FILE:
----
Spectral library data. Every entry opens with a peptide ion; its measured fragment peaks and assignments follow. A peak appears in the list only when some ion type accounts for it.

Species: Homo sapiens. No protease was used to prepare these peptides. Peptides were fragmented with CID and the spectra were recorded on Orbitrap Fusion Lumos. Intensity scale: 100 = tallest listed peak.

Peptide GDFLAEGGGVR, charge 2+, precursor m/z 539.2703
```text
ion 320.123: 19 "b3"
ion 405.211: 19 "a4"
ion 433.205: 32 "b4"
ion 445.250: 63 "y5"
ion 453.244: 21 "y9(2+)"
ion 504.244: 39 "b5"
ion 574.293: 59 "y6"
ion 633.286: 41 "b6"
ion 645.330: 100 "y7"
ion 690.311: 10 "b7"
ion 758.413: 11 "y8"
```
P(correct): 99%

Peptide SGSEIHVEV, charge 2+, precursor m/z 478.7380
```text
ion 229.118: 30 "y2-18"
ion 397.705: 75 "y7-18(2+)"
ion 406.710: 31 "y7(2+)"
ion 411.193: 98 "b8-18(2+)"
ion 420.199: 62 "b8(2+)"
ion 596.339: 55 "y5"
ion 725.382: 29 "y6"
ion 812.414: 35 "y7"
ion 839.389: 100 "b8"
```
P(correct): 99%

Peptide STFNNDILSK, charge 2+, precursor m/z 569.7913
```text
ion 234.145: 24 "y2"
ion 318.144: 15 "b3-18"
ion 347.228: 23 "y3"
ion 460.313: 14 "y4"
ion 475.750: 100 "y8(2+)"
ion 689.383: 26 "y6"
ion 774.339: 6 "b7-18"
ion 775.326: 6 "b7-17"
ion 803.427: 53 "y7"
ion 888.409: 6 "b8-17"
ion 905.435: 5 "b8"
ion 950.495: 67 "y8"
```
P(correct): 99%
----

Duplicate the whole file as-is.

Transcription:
Spectral library data. Every entry opens with a peptide ion; its measured fragment peaks and assignments follow. A peak appears in the list only when some ion type accounts for it.

Species: Homo sapiens. No protease was used to prepare these peptides. Peptides were fragmented with CID and the spectra were recorded on Orbitrap Fusion Lumos. Intensity scale: 100 = tallest listed peak.

Peptide GDFLAEGGGVR, charge 2+, precursor m/z 539.2703
```text
ion 320.123: 19 "b3"
ion 405.211: 19 "a4"
ion 433.205: 32 "b4"
ion 445.250: 63 "y5"
ion 453.244: 21 "y9(2+)"
ion 504.244: 39 "b5"
ion 574.293: 59 "y6"
ion 633.286: 41 "b6"
ion 645.330: 100 "y7"
ion 690.311: 10 "b7"
ion 758.413: 11 "y8"
```
P(correct): 99%

Peptide SGSEIHVEV, charge 2+, precursor m/z 478.7380
```text
ion 229.118: 30 "y2-18"
ion 397.705: 75 "y7-18(2+)"
ion 406.710: 31 "y7(2+)"
ion 411.193: 98 "b8-18(2+)"
ion 420.199: 62 "b8(2+)"
ion 596.339: 55 "y5"
ion 725.382: 29 "y6"
ion 812.414: 35 "y7"
ion 839.389: 100 "b8"
```
P(correct): 99%

Peptide STFNNDILSK, charge 2+, precursor m/z 569.7913
```text
ion 234.145: 24 "y2"
ion 318.144: 15 "b3-18"
ion 347.228: 23 "y3"
ion 460.313: 14 "y4"
ion 475.750: 100 "y8(2+)"
ion 689.383: 26 "y6"
ion 774.339: 6 "b7-18"
ion 775.326: 6 "b7-17"
ion 803.427: 53 "y7"
ion 888.409: 6 "b8-17"
ion 905.435: 5 "b8"
ion 950.495: 67 "y8"
```
P(correct): 99%